Markkanen was also co-sponsor on state Rep. Sara Cambensy’s bill HB 5172, which would add an 3% excise tax in certain counties that would go to public safety. The bill was referred to the House’s commerce and tourism committee in June.
Smydra said he believes the excise tax needs to come down to other local units of government.
“For the county sheriff department to address an issue in Bruce Crossing, it’s going to take forever and it’s not going to happen,” he said. “The county doesn’t have enough officers to have regular road patrols as it stands now.”
Markkanen said in addition to an excise tax, he would like to see a lower cap on the percentage of short-term rentals. Under the bill passed by the House, municipalities cannot impose restrictions until short-term rentals comprise 30% of the housing stock.
McBroom also wants to see the cap lowered.
“Thirty percent is a bigger deal to a community of 700 houses than it is to a community of 5,000 households, so I think we need a better formulation for that to happen,” McBroom said. “I think recognizing the difference between out-of-state corporate ownership versus next-door neighbor’s ownership is also an important distinction.”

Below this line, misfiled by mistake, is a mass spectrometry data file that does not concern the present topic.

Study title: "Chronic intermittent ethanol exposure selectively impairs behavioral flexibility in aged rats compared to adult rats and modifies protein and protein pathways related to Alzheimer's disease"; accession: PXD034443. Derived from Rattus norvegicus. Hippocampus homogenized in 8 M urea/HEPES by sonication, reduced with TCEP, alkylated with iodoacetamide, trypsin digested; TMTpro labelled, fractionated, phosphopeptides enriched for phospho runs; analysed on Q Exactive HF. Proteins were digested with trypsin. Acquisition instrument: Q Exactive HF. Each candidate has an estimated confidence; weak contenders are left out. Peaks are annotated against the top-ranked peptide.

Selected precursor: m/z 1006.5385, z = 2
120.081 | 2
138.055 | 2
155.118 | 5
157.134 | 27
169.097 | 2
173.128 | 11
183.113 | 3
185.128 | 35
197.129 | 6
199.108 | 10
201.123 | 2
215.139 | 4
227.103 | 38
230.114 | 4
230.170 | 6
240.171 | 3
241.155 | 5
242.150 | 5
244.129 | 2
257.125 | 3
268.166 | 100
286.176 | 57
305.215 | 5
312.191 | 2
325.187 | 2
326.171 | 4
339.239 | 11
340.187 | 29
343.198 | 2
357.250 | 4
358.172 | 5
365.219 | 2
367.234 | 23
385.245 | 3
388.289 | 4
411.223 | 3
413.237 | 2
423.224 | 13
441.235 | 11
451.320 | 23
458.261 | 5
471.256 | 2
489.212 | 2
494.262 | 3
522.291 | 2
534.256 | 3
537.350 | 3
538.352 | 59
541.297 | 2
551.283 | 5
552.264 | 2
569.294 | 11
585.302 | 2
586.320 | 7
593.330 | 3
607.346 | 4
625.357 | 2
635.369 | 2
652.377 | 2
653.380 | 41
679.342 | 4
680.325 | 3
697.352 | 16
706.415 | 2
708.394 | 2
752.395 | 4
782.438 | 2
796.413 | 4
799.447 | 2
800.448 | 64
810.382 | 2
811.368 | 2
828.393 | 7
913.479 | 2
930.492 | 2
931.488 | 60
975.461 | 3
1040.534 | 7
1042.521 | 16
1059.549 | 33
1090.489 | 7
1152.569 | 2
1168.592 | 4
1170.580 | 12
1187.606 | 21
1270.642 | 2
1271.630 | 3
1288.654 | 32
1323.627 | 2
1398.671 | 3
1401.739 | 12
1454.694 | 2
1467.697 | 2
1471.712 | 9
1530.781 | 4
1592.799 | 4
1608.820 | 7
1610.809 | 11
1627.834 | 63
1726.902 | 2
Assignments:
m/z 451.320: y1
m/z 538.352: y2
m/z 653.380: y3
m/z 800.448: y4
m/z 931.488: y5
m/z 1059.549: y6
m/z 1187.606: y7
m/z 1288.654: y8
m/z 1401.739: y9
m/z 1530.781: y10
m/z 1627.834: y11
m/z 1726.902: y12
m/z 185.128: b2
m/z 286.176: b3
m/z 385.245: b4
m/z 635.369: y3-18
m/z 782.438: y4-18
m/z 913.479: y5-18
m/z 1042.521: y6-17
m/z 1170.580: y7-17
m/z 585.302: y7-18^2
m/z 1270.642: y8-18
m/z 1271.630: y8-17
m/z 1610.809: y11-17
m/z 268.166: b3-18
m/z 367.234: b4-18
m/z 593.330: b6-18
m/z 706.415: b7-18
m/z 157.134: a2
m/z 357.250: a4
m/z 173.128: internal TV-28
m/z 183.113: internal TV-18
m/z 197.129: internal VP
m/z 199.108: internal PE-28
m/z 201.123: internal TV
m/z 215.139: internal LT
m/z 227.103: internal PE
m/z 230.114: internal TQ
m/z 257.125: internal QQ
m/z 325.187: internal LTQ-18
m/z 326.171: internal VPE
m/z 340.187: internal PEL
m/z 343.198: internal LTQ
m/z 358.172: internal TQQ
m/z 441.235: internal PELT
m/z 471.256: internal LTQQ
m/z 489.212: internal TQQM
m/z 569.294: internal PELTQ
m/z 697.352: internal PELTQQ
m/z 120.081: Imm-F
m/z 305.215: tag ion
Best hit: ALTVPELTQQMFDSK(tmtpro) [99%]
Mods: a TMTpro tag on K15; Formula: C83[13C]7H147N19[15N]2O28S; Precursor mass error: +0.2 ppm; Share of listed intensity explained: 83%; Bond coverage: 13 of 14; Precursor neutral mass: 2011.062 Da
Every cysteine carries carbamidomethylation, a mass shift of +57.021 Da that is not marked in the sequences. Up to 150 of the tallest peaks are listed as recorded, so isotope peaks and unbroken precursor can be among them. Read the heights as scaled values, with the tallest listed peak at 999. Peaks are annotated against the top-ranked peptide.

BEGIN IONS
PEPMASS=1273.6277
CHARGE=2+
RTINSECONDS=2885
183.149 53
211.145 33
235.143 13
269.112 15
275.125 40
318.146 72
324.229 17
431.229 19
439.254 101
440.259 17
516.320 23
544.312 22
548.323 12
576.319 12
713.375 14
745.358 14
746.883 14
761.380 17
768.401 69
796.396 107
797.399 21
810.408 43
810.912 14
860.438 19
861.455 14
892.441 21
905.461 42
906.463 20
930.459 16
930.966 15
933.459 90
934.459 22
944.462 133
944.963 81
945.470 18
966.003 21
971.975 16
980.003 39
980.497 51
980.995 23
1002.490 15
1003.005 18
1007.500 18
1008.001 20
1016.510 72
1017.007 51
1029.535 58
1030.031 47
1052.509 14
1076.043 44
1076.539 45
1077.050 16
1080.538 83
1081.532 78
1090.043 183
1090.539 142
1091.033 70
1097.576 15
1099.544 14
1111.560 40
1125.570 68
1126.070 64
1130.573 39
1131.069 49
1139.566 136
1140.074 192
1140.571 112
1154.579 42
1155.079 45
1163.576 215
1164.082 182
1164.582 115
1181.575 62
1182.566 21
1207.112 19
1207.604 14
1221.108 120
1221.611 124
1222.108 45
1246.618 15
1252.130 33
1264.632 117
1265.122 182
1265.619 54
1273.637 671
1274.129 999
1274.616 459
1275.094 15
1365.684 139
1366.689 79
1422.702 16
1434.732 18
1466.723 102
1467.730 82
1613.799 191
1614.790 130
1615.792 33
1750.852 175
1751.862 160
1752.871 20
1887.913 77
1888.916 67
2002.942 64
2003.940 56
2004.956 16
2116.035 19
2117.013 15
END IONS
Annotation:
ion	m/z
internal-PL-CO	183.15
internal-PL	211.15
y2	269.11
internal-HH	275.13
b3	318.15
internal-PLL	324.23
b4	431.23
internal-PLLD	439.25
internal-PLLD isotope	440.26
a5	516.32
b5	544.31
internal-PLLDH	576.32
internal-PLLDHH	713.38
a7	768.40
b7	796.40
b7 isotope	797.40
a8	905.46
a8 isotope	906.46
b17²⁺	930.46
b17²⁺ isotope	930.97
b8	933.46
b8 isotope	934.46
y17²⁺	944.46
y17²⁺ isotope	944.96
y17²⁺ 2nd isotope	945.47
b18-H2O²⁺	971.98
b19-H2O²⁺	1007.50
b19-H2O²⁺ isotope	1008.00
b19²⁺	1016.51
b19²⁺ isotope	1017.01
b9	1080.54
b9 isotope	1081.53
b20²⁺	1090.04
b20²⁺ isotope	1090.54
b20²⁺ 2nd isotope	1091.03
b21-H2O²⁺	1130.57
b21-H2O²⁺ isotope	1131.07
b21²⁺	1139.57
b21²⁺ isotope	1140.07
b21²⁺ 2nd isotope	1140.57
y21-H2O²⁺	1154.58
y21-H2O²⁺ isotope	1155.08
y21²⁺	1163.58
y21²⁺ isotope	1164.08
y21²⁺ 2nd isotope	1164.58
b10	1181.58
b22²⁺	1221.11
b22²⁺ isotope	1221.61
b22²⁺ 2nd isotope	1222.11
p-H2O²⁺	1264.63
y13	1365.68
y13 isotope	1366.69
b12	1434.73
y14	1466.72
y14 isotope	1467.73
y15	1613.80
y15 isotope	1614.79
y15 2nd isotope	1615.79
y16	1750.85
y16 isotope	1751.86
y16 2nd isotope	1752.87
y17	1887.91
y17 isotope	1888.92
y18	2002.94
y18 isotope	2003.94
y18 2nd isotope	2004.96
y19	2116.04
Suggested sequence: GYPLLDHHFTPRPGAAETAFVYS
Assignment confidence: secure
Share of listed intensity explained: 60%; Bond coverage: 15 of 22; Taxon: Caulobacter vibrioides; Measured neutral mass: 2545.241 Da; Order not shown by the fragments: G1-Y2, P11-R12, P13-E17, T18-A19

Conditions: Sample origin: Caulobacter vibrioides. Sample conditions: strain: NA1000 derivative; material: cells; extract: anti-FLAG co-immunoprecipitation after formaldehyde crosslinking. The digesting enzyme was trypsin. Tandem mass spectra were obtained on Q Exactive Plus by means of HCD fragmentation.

In Ontonagon, that would be about 225 houses, Smydra said.
McBroom said he felt communities that would like to regulate the legislation out of existence were opening themselves to lawsuits and potential financial liability.
Other residents suggested differentiating in the bill between properties owned by people who lived in or were from the area, versus outside owners. One person suggested a requirement that the owner lived at the property 75% of the year.
“I would never think I had the right to run down to Rhinelander, Wis., buy a house, turn it into a VRBO (vacation rental by owner), and have the residents around that house unhappy with how things went and think, ‘I’ve got the right to do it, so by golly, I’ve got to do it,'” another resident said.
McBroom said the idea has been talked about but is more difficult to put in writing.
“It’s really easy within our own minds to draw a line we think we can all agree on what’s reasonable, but when I have to write it into the statute itself it proves much, much more difficult to take that kind of conceptual idea and braid it into a fair law that will be upheld in the courts,” he said.